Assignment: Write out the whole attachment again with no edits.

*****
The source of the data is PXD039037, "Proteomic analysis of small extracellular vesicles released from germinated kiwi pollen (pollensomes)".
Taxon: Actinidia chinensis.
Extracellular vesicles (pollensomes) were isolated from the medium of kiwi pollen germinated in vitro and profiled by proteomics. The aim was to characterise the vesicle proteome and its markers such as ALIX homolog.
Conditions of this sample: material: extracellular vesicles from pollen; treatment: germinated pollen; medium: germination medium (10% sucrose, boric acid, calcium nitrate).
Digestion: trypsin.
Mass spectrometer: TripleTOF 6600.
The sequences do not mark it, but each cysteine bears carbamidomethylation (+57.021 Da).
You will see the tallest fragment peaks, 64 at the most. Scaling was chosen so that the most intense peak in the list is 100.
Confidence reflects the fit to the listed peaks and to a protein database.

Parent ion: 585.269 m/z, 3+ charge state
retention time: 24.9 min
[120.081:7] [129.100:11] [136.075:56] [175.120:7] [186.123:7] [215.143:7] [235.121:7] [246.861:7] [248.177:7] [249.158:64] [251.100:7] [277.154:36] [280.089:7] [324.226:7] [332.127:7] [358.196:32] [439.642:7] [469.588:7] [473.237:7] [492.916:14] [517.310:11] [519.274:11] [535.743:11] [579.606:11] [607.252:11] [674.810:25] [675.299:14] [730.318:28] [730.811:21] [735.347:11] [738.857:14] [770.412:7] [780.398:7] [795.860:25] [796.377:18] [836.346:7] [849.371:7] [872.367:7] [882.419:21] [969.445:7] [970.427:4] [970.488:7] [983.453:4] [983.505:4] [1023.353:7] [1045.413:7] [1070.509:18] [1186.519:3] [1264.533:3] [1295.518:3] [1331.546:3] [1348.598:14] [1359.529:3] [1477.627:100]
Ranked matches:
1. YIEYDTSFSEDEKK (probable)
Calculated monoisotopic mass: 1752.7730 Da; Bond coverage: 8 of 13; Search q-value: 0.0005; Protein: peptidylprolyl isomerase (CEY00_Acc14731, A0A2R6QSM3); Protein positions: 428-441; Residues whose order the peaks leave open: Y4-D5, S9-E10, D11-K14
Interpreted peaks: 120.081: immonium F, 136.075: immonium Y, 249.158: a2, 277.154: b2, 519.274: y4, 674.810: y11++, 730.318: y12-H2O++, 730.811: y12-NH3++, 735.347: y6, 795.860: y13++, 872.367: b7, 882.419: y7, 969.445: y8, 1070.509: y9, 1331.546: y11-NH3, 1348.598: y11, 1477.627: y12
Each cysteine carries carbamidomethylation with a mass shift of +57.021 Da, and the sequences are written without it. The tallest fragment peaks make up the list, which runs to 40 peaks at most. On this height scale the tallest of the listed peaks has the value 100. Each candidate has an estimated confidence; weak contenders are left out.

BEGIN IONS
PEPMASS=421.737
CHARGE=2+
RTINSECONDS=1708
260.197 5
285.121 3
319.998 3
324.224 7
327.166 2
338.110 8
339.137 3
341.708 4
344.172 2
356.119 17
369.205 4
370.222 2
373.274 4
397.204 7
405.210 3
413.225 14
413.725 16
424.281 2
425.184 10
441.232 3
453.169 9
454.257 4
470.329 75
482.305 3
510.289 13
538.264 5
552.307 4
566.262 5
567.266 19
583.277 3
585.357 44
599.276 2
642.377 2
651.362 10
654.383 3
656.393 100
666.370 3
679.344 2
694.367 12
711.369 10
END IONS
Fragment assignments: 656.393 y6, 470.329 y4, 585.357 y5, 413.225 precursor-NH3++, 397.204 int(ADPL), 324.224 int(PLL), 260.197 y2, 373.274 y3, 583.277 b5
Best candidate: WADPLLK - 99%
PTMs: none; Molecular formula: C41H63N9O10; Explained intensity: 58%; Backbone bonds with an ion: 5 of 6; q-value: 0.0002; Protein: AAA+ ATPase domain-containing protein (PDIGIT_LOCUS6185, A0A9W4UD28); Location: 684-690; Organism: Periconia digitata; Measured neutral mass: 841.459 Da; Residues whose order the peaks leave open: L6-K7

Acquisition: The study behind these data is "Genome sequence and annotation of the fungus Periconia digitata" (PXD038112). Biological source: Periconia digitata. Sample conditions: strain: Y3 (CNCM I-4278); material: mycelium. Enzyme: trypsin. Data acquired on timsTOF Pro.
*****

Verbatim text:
The source of the data is PXD039037, "Proteomic analysis of small extracellular vesicles released from germinated kiwi pollen (pollensomes)".
Taxon: Actinidia chinensis.
Extracellular vesicles (pollensomes) were isolated from the medium of kiwi pollen germinated in vitro and profiled by proteomics. The aim was to characterise the vesicle proteome and its markers such as ALIX homolog.
Conditions of this sample: material: extracellular vesicles from pollen; treatment: germinated pollen; medium: germination medium (10% sucrose, boric acid, calcium nitrate).
Digestion: trypsin.
Mass spectrometer: TripleTOF 6600.
The sequences do not mark it, but each cysteine bears carbamidomethylation (+57.021 Da).
You will see the tallest fragment peaks, 64 at the most. Scaling was chosen so that the most intense peak in the list is 100.
Confidence reflects the fit to the listed peaks and to a protein database.

Parent ion: 585.269 m/z, 3+ charge state
retention time: 24.9 min
[120.081:7] [129.100:11] [136.075:56] [175.120:7] [186.123:7] [215.143:7] [235.121:7] [246.861:7] [248.177:7] [249.158:64] [251.100:7] [277.154:36] [280.089:7] [324.226:7] [332.127:7] [358.196:32] [439.642:7] [469.588:7] [473.237:7] [492.916:14] [517.310:11] [519.274:11] [535.743:11] [579.606:11] [607.252:11] [674.810:25] [675.299:14] [730.318:28] [730.811:21] [735.347:11] [738.857:14] [770.412:7] [780.398:7] [795.860:25] [796.377:18] [836.346:7] [849.371:7] [872.367:7] [882.419:21] [969.445:7] [970.427:4] [970.488:7] [983.453:4] [983.505:4] [1023.353:7] [1045.413:7] [1070.509:18] [1186.519:3] [1264.533:3] [1295.518:3] [1331.546:3] [1348.598:14] [1359.529:3] [1477.627:100]
Ranked matches:
1. YIEYDTSFSEDEKK (probable)
Calculated monoisotopic mass: 1752.7730 Da; Bond coverage: 8 of 13; Search q-value: 0.0005; Protein: peptidylprolyl isomerase (CEY00_Acc14731, A0A2R6QSM3); Protein positions: 428-441; Residues whose order the peaks leave open: Y4-D5, S9-E10, D11-K14
Interpreted peaks: 120.081: immonium F, 136.075: immonium Y, 249.158: a2, 277.154: b2, 519.274: y4, 674.810: y11++, 730.318: y12-H2O++, 730.811: y12-NH3++, 735.347: y6, 795.860: y13++, 872.367: b7, 882.419: y7, 969.445: y8, 1070.509: y9, 1331.546: y11-NH3, 1348.598: y11, 1477.627: y12
Each cysteine carries carbamidomethylation with a mass shift of +57.021 Da, and the sequences are written without it. The tallest fragment peaks make up the list, which runs to 40 peaks at most. On this height scale the tallest of the listed peaks has the value 100. Each candidate has an estimated confidence; weak contenders are left out.

BEGIN IONS
PEPMASS=421.737
CHARGE=2+
RTINSECONDS=1708
260.197 5
285.121 3
319.998 3
324.224 7
327.166 2
338.110 8
339.137 3
341.708 4
344.172 2
356.119 17
369.205 4
370.222 2
373.274 4
397.204 7
405.210 3
413.225 14
413.725 16
424.281 2
425.184 10
441.232 3
453.169 9
454.257 4
470.329 75
482.305 3
510.289 13
538.264 5
552.307 4
566.262 5
567.266 19
583.277 3
585.357 44
599.276 2
642.377 2
651.362 10
654.383 3
656.393 100
666.370 3
679.344 2
694.367 12
711.369 10
END IONS
Fragment assignments: 656.393 y6, 470.329 y4, 585.357 y5, 413.225 precursor-NH3++, 397.204 int(ADPL), 324.224 int(PLL), 260.197 y2, 373.274 y3, 583.277 b5
Best candidate: WADPLLK - 99%
PTMs: none; Molecular formula: C41H63N9O10; Explained intensity: 58%; Backbone bonds with an ion: 5 of 6; q-value: 0.0002; Protein: AAA+ ATPase domain-containing protein (PDIGIT_LOCUS6185, A0A9W4UD28); Location: 684-690; Organism: Periconia digitata; Measured neutral mass: 841.459 Da; Residues whose order the peaks leave open: L6-K7

Acquisition: The study behind these data is "Genome sequence and annotation of the fungus Periconia digitata" (PXD038112). Biological source: Periconia digitata. Sample conditions: strain: Y3 (CNCM I-4278); material: mycelium. Enzyme: trypsin. Data acquired on timsTOF Pro.